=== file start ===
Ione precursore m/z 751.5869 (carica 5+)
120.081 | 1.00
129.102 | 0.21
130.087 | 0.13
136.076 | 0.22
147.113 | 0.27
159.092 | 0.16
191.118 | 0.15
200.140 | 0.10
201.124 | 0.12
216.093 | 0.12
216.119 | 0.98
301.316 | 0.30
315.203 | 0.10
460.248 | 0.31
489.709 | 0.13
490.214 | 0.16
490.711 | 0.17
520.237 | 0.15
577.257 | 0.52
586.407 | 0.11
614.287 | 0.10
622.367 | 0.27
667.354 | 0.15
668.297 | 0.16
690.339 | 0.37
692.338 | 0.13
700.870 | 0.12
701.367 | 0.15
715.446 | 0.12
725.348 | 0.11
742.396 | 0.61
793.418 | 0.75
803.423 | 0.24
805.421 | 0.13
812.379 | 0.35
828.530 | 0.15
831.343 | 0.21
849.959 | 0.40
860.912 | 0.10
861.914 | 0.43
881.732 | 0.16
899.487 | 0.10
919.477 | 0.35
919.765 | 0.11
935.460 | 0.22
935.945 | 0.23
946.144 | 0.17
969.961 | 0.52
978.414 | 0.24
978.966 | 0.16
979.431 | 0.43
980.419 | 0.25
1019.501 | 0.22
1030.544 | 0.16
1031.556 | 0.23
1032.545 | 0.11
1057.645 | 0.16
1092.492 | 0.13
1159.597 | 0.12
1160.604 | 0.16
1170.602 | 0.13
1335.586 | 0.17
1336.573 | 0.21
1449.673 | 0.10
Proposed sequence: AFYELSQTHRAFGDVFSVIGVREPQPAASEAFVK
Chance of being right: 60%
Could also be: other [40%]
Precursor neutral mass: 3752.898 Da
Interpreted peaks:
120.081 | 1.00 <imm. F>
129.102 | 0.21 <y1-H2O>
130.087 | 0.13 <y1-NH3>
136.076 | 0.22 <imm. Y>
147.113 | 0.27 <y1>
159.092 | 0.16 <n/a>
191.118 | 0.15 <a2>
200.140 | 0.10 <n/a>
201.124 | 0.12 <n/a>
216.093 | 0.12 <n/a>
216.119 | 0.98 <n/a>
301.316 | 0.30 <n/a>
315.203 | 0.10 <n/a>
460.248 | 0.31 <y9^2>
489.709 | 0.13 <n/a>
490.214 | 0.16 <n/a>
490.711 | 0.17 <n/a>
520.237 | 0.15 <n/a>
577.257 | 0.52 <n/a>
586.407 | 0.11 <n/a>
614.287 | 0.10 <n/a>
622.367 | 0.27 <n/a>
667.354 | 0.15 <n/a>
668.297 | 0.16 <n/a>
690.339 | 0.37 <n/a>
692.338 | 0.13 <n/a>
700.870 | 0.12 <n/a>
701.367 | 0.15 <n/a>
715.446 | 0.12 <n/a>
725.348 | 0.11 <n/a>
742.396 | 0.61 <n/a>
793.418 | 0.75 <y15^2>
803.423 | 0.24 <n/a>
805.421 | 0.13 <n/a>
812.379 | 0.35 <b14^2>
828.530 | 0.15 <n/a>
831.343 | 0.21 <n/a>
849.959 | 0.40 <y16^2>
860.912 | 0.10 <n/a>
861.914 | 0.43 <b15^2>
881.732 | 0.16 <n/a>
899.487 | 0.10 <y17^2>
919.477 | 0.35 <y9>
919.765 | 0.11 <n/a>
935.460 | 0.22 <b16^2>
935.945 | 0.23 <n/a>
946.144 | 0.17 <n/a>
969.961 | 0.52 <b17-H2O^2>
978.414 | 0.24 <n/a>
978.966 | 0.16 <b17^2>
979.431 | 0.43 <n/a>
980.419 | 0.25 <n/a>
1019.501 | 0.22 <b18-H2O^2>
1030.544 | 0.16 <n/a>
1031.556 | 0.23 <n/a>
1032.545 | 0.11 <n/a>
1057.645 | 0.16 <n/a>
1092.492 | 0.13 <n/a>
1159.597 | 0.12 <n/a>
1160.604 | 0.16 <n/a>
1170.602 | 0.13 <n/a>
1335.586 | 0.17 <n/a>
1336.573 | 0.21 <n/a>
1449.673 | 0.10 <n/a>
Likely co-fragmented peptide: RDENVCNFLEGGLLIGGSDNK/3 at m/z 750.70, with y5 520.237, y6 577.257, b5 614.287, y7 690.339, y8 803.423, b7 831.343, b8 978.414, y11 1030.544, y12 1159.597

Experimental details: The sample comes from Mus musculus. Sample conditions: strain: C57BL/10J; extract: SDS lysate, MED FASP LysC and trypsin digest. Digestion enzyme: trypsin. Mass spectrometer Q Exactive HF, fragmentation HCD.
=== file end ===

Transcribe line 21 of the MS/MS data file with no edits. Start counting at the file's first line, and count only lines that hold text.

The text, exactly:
586.407 | 0.11